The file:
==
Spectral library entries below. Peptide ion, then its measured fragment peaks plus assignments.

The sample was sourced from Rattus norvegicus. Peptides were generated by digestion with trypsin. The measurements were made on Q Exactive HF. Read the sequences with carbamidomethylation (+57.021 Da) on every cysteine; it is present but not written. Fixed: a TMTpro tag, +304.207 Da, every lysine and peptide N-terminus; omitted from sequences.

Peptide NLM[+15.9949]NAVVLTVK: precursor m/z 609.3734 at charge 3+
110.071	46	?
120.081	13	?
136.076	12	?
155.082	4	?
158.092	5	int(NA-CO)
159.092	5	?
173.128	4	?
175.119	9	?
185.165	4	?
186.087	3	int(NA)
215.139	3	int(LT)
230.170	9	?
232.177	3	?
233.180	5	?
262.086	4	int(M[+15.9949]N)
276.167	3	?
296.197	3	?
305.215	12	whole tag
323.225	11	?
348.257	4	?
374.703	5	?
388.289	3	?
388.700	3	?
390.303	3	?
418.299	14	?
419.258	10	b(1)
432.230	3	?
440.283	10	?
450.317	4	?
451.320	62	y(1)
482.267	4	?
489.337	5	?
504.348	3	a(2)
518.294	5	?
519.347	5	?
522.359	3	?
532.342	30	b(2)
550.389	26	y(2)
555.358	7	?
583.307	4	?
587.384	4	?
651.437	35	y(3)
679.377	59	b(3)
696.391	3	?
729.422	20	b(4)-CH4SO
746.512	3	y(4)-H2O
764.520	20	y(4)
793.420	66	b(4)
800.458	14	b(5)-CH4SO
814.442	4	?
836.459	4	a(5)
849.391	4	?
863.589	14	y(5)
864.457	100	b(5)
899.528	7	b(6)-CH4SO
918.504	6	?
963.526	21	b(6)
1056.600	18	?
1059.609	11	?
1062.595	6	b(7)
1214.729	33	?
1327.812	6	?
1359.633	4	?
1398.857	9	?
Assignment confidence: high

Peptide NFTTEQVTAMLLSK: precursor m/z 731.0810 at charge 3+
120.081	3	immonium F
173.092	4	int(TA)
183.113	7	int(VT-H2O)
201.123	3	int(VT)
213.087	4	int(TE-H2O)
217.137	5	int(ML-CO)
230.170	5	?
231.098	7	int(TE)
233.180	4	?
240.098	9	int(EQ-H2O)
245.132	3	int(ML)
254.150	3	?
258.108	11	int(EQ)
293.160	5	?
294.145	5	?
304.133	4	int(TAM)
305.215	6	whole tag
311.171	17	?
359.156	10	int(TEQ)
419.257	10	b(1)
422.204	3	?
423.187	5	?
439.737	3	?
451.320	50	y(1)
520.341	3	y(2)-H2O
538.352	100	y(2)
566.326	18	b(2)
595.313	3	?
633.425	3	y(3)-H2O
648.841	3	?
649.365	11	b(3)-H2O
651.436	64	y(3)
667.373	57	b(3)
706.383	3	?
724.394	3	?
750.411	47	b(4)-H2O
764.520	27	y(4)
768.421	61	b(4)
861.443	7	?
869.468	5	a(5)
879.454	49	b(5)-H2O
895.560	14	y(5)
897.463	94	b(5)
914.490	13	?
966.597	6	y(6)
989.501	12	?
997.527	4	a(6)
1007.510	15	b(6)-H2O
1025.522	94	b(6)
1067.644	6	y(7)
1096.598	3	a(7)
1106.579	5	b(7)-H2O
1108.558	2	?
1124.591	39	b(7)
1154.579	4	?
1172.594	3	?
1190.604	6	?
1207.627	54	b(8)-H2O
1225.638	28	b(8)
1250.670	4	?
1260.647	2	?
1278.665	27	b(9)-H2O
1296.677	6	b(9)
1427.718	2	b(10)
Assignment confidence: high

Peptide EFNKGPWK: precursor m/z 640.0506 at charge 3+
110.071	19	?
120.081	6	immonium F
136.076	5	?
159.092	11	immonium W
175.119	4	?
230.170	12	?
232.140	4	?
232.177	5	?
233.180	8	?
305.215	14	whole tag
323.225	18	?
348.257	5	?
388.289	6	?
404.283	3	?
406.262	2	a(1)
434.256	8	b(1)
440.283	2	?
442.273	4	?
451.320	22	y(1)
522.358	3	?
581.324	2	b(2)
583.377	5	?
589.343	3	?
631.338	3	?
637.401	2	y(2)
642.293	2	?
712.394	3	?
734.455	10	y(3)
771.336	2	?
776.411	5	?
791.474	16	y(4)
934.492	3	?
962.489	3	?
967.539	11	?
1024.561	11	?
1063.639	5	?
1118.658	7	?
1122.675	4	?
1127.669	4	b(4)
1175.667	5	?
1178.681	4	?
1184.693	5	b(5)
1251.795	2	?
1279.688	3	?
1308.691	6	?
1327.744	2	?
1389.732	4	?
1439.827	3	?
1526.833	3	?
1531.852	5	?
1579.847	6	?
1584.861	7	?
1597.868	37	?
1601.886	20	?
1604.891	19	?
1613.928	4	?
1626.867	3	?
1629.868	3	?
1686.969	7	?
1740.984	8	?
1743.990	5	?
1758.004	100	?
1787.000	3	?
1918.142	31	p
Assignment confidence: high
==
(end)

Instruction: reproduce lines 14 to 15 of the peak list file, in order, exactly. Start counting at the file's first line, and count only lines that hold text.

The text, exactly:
215.139	3	int(LT)
230.170	9	?